The journey through the scheme slowly reveals different elements, replicating the experience of travelling across the sloping site.

The scheme attempts to fully integrate into local vernacular and siting. The proposal follows the natural contours of the sloping part of the site, enabling the siting to have the least impact, respecting the low density and stillness of the setting.

Extensive research into rural precedents and working farm buildings influenced and informed the design. The proposal is to work with the surrounding context and looks to set a precedent for appropriate design in green wedge zones.

The roof lines follow the angles of the surrounding hinterland, expressing the natural contour lines of the site.


The users’ immediate foreground experience is replicated in the dramatic proportions of the upper building. The combination of the upper and lower buildings attempt to mimic the surrounding scenery, including the valleys in the background and varying bands of forest lines.

The scheme is split into two forms, set at 90 degrees to one another. An upper element begins the journey through the scheme, capturing vista views north, east and west. A staircase connects the two forms, following the change in grade.


The upper form is proportionally high, creating a sparse, dramatic entrance to the scheme, transferring the user into an atmospheric environment, reminiscent of the entrance to the site (highest point). 
The lower horizontal form sits close to the ground, forming both a summer and winter room. The program requires the user to connect and interact with the landscape on a regular basis.

Typical external finishes and products have been utilised both internally and externally. Structure is expressed where possible to convey the workings of the building, based on a module similar to the existing spacing of crops and fence-lines.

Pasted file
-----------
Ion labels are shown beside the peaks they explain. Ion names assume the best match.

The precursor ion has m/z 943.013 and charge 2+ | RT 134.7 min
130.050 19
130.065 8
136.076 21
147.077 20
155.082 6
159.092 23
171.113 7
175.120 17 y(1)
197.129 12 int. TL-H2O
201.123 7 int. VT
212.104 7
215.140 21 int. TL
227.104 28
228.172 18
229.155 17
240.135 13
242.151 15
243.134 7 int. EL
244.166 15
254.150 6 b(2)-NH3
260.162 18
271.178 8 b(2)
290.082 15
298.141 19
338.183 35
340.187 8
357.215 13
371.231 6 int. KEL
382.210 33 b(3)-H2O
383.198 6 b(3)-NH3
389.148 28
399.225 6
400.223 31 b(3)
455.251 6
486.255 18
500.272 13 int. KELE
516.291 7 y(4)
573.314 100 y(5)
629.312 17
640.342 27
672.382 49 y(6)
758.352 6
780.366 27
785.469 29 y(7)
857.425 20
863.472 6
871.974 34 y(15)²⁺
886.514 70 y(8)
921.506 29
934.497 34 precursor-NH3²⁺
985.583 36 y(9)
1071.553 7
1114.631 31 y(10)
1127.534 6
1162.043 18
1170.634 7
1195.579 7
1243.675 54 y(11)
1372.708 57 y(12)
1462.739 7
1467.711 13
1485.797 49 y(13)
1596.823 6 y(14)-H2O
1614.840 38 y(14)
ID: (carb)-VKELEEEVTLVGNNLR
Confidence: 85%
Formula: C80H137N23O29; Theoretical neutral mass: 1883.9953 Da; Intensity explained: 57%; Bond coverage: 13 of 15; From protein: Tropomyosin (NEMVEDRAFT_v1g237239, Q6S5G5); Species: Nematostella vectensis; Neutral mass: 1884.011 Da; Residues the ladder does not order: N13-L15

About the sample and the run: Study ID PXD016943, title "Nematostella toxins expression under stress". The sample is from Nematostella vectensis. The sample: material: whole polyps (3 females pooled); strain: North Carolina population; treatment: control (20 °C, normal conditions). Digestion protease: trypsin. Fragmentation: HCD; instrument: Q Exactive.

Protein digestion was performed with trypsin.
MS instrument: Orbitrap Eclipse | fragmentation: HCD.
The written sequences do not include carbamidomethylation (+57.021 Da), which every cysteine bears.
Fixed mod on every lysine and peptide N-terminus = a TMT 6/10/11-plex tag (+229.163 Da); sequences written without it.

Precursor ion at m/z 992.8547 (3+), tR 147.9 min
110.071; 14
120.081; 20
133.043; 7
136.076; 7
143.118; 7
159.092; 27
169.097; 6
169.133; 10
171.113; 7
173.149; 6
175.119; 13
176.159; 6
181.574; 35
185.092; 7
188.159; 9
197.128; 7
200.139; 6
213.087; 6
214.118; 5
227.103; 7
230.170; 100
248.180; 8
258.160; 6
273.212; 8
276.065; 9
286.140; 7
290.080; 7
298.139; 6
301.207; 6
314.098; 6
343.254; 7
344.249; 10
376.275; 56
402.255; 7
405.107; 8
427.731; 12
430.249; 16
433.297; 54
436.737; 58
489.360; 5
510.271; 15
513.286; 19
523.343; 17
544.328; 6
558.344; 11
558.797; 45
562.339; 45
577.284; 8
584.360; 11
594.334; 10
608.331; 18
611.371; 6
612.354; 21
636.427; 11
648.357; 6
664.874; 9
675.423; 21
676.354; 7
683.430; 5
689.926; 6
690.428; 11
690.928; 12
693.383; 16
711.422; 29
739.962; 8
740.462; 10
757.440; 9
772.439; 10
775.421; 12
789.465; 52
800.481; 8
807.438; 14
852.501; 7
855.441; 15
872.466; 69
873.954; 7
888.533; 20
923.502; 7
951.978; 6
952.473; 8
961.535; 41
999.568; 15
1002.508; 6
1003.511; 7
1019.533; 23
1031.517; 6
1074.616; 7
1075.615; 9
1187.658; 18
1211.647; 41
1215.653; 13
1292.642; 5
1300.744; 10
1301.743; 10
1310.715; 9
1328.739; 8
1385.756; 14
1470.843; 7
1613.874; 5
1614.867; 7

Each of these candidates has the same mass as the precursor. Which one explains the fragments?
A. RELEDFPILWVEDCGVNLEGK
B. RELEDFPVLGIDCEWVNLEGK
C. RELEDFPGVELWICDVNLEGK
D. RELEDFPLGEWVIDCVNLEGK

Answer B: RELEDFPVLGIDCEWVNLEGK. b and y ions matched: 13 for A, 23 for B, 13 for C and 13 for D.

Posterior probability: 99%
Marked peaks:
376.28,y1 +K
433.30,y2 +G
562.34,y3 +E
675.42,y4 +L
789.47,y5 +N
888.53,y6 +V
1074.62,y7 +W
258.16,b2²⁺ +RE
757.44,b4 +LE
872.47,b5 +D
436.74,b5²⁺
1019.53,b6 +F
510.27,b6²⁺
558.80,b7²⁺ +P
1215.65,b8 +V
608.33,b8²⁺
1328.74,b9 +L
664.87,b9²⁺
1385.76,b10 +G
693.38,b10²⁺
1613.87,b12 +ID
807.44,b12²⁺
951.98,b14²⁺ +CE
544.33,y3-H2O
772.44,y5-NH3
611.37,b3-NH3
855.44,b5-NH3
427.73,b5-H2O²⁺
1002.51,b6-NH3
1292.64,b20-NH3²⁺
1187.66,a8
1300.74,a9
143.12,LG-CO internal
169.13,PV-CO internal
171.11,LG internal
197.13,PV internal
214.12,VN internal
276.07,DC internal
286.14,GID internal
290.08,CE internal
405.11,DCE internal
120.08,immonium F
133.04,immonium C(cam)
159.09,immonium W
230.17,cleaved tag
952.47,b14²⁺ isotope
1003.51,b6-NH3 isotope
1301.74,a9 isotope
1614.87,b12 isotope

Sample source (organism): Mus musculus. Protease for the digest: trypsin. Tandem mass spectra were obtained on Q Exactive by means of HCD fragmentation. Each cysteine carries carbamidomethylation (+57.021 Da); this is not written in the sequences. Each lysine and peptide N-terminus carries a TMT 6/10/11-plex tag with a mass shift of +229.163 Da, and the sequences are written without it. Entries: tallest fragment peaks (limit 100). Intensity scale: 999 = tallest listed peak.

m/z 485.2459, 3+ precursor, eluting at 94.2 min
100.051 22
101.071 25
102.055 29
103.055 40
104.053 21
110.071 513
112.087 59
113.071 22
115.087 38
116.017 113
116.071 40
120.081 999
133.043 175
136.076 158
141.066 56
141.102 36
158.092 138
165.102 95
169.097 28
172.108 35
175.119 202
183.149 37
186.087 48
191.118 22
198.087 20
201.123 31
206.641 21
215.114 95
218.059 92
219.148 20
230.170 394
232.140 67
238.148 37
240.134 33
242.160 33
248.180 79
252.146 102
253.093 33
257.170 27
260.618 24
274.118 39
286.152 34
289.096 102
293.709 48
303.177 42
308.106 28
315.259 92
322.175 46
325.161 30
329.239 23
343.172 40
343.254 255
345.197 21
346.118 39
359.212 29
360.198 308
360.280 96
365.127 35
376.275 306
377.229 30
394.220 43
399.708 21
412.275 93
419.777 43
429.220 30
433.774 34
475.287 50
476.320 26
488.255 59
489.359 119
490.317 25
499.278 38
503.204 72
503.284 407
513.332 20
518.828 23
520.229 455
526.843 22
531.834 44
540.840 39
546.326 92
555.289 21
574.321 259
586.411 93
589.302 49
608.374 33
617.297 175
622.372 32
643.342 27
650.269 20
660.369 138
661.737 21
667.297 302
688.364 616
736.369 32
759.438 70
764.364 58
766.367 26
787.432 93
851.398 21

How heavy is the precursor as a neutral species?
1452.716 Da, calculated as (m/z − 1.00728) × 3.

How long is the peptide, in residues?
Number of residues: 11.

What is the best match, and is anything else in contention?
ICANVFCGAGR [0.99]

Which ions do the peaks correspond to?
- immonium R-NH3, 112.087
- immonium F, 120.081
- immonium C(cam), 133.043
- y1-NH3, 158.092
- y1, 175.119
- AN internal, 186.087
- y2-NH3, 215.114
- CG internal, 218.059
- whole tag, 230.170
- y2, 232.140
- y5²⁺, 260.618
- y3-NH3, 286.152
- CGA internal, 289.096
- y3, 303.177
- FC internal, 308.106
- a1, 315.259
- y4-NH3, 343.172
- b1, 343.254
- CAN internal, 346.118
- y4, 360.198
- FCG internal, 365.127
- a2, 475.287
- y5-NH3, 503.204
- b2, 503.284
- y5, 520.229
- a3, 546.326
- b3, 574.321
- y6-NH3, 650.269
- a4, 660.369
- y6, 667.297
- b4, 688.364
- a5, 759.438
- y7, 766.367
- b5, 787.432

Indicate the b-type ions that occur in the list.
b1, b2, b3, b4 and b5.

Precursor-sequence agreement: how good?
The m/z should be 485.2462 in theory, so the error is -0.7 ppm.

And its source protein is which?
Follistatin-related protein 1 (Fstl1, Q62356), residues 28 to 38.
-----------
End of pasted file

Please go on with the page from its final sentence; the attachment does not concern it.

Landscape is designed to be both ordered and sparse, hierarchy of elements are designed to respond and add to the indigenous ground cover and perimeter shrubs and trees. The order of placement immediately connecting to the house follows the strict ordering of the vineyards and likely previous use as an orchard.

The value of the project was to create a building which expresses structure, minimising traditional covering elements, allowing materials to age appropriately with limited maintenance. The landscape master-plan is to be staged and implemented on a five year plan. Lightweight construction techniques are complemented by heavy weight ground and floor conditions in the form of reclaimed stone, brick and concrete. 

Materials are predominantly locally sourced and are finished with a palette researched through site analysis, with the goal of respecting the calmness of the coastal village.

Passive cooling is achieved through strategic window and door placement on four key axis points. Passive heating is aided by thermal mass and the ability to shut either the lower or upper building down, depending on occupancy levels.

The client required a working property within green wedge zoning, in order to live and sustain the cultivation of pinot noir and chardonnay grapes. The scheme was to be low impact and highly integrated into its setting. Old world proportions and programming were to be modernised in order to be relevant for future use and future adaptability.